As attractive as an incentive might be, national or otherwise, many producers have learned the hard way that actually accessing a subsidy is not as easy as it sounds. Of the 30 states that offer subsidies, insiders say only a handful have an established and successful means of funneling cash to producers at the outset of production, when the money typically matters most.

Such states make their subsidies "assignable," meaning that producers can sell the promised tax credit to banks or other financial institutions, usually for a discounted value that is slightly less than its nominal worth. But some states have not made their subsidies assignable -- meaning that producers might have to wait as long as two years or more before actually receiving refunds -- and that can create problematic budget shortfalls.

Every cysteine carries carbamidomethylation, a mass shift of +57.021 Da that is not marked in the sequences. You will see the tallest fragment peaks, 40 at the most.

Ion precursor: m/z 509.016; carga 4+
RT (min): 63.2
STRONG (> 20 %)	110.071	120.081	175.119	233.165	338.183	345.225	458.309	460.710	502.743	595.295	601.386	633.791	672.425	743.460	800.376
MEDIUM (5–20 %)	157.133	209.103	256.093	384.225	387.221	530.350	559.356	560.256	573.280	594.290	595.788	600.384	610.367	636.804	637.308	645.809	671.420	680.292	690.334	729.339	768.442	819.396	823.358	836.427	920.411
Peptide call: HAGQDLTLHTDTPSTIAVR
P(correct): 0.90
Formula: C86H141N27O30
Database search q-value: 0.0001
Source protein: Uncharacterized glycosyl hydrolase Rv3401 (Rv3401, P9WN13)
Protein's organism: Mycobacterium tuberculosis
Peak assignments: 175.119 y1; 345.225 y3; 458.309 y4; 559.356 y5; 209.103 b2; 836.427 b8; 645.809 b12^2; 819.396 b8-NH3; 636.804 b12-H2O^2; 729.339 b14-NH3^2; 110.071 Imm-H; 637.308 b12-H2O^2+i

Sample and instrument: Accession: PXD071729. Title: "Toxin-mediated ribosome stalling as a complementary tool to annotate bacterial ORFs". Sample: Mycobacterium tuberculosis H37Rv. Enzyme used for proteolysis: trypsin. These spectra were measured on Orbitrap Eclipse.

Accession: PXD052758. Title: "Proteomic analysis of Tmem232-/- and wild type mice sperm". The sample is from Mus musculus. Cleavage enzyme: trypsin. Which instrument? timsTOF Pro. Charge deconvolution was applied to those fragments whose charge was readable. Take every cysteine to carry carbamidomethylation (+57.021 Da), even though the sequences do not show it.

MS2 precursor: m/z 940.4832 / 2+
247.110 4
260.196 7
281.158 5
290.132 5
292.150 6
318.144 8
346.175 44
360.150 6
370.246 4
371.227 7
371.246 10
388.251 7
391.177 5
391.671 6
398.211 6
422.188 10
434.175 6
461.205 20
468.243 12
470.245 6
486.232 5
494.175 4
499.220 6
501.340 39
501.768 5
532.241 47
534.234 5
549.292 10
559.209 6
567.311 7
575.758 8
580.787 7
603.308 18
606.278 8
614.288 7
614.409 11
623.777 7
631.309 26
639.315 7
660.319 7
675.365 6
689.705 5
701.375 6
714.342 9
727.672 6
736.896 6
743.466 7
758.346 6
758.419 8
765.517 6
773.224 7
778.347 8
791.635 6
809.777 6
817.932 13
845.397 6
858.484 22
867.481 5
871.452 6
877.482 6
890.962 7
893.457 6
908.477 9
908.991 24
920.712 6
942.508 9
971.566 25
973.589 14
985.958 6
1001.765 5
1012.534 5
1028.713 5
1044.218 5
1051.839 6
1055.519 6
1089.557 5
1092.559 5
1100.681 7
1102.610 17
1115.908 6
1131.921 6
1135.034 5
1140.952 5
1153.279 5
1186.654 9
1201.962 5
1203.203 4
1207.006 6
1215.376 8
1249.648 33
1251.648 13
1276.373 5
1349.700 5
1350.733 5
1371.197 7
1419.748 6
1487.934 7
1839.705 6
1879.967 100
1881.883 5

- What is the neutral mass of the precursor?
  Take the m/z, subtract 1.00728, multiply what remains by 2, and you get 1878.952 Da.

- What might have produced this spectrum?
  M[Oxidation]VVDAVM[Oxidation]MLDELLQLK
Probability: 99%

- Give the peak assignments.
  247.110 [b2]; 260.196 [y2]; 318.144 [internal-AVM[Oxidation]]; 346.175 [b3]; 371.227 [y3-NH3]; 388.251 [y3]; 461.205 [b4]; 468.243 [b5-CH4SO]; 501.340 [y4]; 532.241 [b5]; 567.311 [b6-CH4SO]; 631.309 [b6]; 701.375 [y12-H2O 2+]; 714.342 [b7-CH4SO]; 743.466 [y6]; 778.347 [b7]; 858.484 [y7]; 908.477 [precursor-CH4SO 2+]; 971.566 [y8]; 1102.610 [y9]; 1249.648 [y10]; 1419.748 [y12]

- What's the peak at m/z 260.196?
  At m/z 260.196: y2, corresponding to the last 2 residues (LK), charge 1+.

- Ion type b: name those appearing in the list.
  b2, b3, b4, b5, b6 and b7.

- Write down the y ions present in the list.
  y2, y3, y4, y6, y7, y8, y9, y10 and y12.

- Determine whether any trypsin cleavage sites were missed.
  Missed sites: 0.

"All (tax) credits are subject to postproduction audits, so one doesn't have a complete financial picture or a certification of the tax credit until the production is delivered to the state for review," Greenberg Traurig attorney Steven Beer says. "That lack of certainty creates problems for lending institutions that will need to insure the production."

In a place like New York, where tax laws allow the state to withhold the rebate and use it to pay off an individual producer's income tax debts, if he has any, lenders can be even more reticent to back a production. "New York does a lot of things well, but it is challenging for a financial institution to lend money against the tax credit program because it is conceivable that you will not get all your money back," Beer says.